Wrestling with religion

Marsha Sutton
Marsha Sutton

By Marsha Sutton

Feedback from a story in the June 9 issue of this newspaper disputed the charges made by the president of the Western Center for Law & Policy that the San Dieguito Union High School District discriminates against Christian students.

One woman wrote, “It is absolutely beyond the pale to suggest that somehow there exists an anti-Christian bias in the district.” She cited several instances of one San Dieguito middle school in Encinitas “absolutely bending over backwards to accommodate district Christians.”

This parent, who insisted on anonymity, said her child’s seventh-grade science lessons on evolution were incomplete at best, skewed to marginalize Charles Darwin at worst. She was agitated that one science teacher claimed the district “prohibits” the teaching of evolution as a proven and widely accepted scientific theory.

District officials contest this, saying no such prohibition even remotely exists. And certainly it does not. But individual teachers, department heads or principals, on their own, may have deferred on more than one occasion to vocal factions with the monetary means and legal skills to twist arms and push personal agendas behind the scenes.

In another example, a reader claimed that school clubs favoring Christian students were supported by Associated Student Body money, and that advisers of these clubs were often fervent Christian teachers who intimidated less religious students unwittingly enticed to the lunchtime meetings with free pizza and snacks.

The district responded by saying these extra-curricular problems may have existed in the past, but standards now in place bar any favoritism, perceived or otherwise, of one religion over any other.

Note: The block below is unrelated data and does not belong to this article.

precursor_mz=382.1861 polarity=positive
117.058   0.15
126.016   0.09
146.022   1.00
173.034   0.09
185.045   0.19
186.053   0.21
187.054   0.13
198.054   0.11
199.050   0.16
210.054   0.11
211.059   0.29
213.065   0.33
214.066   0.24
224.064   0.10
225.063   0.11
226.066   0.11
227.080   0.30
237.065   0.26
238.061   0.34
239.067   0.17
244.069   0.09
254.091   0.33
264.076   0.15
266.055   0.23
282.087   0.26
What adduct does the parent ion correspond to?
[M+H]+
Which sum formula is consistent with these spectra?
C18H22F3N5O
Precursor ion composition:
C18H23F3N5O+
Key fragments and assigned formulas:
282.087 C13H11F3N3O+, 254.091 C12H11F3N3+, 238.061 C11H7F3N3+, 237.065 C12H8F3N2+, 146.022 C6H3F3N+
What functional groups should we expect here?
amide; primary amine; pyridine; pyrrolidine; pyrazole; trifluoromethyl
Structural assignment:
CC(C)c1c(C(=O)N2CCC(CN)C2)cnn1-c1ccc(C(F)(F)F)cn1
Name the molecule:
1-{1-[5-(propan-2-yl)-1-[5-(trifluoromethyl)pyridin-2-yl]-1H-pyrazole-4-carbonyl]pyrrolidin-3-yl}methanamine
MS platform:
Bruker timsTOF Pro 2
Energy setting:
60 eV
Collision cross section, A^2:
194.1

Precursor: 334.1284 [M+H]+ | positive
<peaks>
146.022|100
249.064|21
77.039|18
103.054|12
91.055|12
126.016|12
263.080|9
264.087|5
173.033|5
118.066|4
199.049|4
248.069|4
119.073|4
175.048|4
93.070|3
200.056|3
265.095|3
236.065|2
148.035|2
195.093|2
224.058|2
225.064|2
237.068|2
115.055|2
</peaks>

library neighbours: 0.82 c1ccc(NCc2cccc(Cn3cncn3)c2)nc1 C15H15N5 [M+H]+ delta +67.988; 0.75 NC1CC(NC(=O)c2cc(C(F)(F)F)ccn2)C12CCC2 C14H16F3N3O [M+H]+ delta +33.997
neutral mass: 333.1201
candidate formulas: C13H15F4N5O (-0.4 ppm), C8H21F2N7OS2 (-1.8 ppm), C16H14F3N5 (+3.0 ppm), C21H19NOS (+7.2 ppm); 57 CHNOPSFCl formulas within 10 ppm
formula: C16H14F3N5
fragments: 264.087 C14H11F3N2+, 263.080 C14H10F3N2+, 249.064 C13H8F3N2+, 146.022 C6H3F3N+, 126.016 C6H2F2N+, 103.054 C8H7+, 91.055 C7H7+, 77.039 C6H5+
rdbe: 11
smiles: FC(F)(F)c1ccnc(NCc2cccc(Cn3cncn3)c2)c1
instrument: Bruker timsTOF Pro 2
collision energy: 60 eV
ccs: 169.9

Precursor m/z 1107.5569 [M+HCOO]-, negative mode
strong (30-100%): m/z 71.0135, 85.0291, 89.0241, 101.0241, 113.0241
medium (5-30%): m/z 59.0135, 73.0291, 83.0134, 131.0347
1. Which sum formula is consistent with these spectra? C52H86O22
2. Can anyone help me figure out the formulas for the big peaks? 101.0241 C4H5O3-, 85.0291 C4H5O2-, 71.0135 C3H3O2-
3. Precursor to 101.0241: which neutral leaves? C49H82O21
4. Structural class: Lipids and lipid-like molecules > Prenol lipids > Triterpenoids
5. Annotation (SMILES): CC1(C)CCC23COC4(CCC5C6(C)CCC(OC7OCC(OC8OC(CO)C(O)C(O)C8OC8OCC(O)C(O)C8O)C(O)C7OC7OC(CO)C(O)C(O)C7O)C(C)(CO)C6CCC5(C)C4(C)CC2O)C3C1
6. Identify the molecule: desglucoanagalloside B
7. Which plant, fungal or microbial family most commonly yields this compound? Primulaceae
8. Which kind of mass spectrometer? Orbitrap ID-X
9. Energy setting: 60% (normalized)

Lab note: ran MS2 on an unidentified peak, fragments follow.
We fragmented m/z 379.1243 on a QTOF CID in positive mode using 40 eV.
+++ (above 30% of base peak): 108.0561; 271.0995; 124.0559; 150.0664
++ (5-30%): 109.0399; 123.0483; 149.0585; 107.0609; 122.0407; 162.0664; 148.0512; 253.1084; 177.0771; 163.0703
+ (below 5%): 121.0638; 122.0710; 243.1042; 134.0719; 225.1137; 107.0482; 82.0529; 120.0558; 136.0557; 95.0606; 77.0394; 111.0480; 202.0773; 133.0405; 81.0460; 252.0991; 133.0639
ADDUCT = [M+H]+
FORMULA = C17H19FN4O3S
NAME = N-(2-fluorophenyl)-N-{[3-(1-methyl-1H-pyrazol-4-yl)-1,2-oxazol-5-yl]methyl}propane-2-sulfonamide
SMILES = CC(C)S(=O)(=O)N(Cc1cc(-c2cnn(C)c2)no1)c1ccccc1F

Add to this pro-Christian/anti-Christian debate the ongoing controversy over the language in SDUHSD history textbooks that some claim unfairly and inaccurately favors Islam, and one wonders how district officials, pulled off-course at every turn by special interests representing narrow perspectives, are managing to maintain equilibrium. Appeasing all sides is a Herculean task.

Book banning

Religious challenges to public schools come in all shapes and sizes. A few parents in the Del Mar Union School District at Ocean Air School this past spring objected to the required reading of a fifth-grade historical novel titled “My Brother Sam is Dead.”

Based on religious grounds, one parent wanted the book banned because it used such phrases as “son of a bitch,” “Jesus” as a swear word, and “God damn.”

I was intrigued enough to read the book, which is a first-person account narrated by a young boy living in Connecticut whose family is caught up in the Revolutionary War. It’s a powerful tale that incorporates historical facts into the fictional lives of young Tim Meeker and his older brother Sam who joined the American forces to fight the British.

At one point, Tim says to his brother, “Jesus, Sam, Jesus, they’re down there and they’re going to kill father …” Then on the same page Tim calls his brother a son of a bitch. Throw in a handful of “Goddamns” and that’s about all you’ve got.

“We might as well have a South Park episode teach them about the colonial times,” this parent said about the book.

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